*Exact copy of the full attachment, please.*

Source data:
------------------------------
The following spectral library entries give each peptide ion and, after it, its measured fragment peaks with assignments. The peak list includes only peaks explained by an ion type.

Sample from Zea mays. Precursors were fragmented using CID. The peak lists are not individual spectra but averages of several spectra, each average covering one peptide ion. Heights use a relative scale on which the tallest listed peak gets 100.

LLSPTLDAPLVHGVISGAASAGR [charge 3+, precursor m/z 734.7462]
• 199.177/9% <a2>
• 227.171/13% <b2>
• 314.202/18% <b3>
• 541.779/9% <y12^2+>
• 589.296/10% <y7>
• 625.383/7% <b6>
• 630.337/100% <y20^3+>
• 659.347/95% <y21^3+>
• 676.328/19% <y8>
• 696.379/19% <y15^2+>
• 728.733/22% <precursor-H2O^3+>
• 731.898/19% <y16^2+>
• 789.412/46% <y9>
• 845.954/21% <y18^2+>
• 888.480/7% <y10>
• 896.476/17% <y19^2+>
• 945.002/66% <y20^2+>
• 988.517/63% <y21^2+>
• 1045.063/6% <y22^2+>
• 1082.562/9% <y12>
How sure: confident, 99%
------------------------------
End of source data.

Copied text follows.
The following spectral library entries give each peptide ion and, after it, its measured fragment peaks with assignments. The peak list includes only peaks explained by an ion type.

Sample from Zea mays. Precursors were fragmented using CID. The peak lists are not individual spectra but averages of several spectra, each average covering one peptide ion. Heights use a relative scale on which the tallest listed peak gets 100.

LLSPTLDAPLVHGVISGAASAGR [charge 3+, precursor m/z 734.7462]
• 199.177/9% <a2>
• 227.171/13% <b2>
• 314.202/18% <b3>
• 541.779/9% <y12^2+>
• 589.296/10% <y7>
• 625.383/7% <b6>
• 630.337/100% <y20^3+>
• 659.347/95% <y21^3+>
• 676.328/19% <y8>
• 696.379/19% <y15^2+>
• 728.733/22% <precursor-H2O^3+>
• 731.898/19% <y16^2+>
• 789.412/46% <y9>
• 845.954/21% <y18^2+>
• 888.480/7% <y10>
• 896.476/17% <y19^2+>
• 945.002/66% <y20^2+>
• 988.517/63% <y21^2+>
• 1045.063/6% <y22^2+>
• 1082.562/9% <y12>
How sure: confident, 99%